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Game 1: Familiar Foes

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A promising start was undone by the familiar enemies of sloppiness and hesitation. The result: a 6 - 3 loss to Boston.

Boston Bruins v Columbus Blue Jackets Photo by Kirk Irwin/Getty Images

Brad Marchand. David Backes. David Pastrnak. Those are the three names you need to remember to tell the ultimate story of this game, as Boston scored five consecutive goals in the back half of the game to spoil the Columbus home opener, 6 - 3. The three line mates combined for all six goals (including an empty-netter), and an equal number of assists (with Marchand garnering three of them). Marchand was a plus-6, and the other two “only” plus-5. Naturally, the story of how those three came to dominate the result is a bit more involved, so let’s dig in.

After a spirited, but not over-the-top sequence of opening ceremonies, the sellout crowd of 18,144 was engaged and ready for action. For the first two minutes, however, they primarily saw Boston skating around in the Blue Jackets’ zone, as an obviously-nervous young group struggled to gain their bearings, trying to navigate the neutral zone trap Boston utilized early. However, gain them they did.

While playing 4-on-4, and after a series of nice saves by Sergei Bobrovsky resulted in a defensive zone face-off, Zach Werenski neatly avoided pressure, took the puck behind his own net and dished to Seth Jones along the right hand boards. Jones found Alexander Wennberg at speed, and Wennberg did the rest. He skated the puck across three lines, and when the Boston defenders continued to retreat, he let loose with a wrist shot from above the circles, beating Tukka Rask beneath his left arm. The Blue Jackets had the first goal of the season, Zach Werenski had his first NHL point, and the “Safe is Death” mantra seemed to be alive and well. (Jones earned the primary assist). Wennberg, whose family was in attendance, described his thought process as follows:

My first thought was to look for a pass, but we’ve been talking about shooting more, so I just threw it in there. It wasn’t the best shot, but it works.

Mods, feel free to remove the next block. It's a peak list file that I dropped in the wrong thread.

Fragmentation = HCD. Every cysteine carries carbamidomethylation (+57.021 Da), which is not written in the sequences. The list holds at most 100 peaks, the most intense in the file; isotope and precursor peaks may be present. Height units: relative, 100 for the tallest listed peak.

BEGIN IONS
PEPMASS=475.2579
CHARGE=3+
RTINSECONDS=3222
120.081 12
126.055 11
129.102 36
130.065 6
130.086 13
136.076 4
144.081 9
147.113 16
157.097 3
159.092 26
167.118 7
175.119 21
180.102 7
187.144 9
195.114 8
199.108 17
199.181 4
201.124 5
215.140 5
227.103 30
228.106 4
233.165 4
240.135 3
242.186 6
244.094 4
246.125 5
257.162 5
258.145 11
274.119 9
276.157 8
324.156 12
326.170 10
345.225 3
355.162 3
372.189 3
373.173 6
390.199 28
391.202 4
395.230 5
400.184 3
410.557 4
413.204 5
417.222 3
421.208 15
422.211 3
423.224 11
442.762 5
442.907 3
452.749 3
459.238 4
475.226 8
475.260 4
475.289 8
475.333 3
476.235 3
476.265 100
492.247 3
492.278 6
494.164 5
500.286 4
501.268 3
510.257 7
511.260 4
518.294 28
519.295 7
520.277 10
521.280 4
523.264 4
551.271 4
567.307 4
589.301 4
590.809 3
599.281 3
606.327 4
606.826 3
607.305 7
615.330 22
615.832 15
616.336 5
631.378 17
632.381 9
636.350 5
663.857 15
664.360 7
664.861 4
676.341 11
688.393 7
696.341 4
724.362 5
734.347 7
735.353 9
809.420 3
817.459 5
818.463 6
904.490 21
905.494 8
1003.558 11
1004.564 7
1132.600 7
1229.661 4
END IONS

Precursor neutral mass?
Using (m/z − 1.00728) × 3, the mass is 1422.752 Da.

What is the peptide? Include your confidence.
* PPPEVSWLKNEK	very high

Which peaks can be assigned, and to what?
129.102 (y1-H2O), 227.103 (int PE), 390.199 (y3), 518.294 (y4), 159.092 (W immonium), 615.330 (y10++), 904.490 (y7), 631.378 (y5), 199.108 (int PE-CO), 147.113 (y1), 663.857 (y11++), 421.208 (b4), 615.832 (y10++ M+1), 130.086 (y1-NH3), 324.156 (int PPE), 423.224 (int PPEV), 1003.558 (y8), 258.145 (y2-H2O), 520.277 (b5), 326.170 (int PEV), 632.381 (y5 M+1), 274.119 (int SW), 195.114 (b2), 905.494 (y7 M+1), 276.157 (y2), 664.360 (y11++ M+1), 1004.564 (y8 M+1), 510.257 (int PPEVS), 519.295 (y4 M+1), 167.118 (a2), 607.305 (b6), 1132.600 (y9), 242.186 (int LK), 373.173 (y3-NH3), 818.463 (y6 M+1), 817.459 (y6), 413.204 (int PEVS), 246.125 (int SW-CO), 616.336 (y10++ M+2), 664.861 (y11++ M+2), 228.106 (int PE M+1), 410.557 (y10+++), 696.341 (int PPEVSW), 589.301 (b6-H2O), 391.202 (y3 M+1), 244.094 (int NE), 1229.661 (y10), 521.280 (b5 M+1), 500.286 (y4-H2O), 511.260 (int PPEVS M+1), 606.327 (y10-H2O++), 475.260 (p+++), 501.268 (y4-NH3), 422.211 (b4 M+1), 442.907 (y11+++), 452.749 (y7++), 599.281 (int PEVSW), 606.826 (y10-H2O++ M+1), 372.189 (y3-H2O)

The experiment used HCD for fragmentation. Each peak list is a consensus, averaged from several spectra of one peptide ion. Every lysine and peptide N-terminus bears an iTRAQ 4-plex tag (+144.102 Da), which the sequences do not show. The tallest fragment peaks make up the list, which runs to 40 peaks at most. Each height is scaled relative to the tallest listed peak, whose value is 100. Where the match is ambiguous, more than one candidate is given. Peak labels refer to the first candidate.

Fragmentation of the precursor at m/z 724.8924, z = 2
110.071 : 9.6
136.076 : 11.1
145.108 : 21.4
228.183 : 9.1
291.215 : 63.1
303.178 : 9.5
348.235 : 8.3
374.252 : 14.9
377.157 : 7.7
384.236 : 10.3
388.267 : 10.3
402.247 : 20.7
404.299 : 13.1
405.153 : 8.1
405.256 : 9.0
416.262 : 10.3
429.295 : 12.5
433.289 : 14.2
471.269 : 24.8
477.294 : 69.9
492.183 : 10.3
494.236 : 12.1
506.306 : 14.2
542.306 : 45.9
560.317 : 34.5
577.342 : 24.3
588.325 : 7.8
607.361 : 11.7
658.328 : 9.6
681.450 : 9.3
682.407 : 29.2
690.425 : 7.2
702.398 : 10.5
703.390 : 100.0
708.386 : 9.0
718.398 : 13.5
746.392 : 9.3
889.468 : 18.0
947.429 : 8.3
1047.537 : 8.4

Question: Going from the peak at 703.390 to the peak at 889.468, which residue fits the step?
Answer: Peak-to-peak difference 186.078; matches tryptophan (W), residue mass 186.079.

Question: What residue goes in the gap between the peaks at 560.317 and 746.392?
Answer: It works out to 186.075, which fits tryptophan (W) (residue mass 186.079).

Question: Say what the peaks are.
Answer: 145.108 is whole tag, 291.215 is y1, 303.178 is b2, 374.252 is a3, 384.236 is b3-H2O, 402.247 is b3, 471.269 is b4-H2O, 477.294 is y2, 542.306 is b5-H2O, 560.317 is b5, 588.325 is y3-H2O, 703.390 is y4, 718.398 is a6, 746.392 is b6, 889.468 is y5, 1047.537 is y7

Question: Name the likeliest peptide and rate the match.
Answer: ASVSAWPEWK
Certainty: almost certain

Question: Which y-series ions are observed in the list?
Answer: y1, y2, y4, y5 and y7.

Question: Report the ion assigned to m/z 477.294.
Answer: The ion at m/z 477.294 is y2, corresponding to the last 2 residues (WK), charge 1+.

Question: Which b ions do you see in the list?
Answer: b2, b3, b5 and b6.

Work it did.

The Blue Jackets continued to force the pace as the period progressed, and showed overall good support in their own zone. Although outshot 11 - 9 in the first period, the Blue Jackets had the bulk of the dangerous opportunities. For the most part, these were frustrated either by a missed shot, extra pass or turnover, and these sins would ultimately come back to bite them hard. Still, the optics were of a fast, skilled club able to play in three zones, which itself was a refreshing sight on home ice.

The pace appeared to take its toll on Boston, and Austin Czarnik was whistled for holding against Jack Johnson at 17:08. It took precisely 17 seconds for the home team to double its lead. After winning the face-off, the Blue Jackets worked the puck laterally at the top of the zone, ultimately finding Wennberg near the right point. Wennberg zipped the puck to Nick Foligno at the goal line to Rask’s left, who immediately lasered the puck to Cam Atkinson as he crept toward Rask’s right post. The one-timer found nothing but net, and the home club was seemingly in control as they went to the locker room with a 2 - 0 lead.

Boston provided a reminder that they know a thing or two about hockey early in the 2nd. In a case of rookie brain melt, Werenski made a lazy backhand pass to Jones below his own goal line. Jones compounded the error by fumbling the puck, Marchand pounced, and Pastrnak parked the puck from point blank range to reduce the lead to one. However, the Blue Jackets scored just a few minutes later, culminating a nice shift by Foligno & Co. , creating havoc in front of Tuukka Rask. Seth Jones pressed in from the point, and zipped the puck over the embattled netminder, atoning for his prior miscue. Foligno earned his second assist of the night on the play, with Brandon Saad earning his first point of the season with the other helper.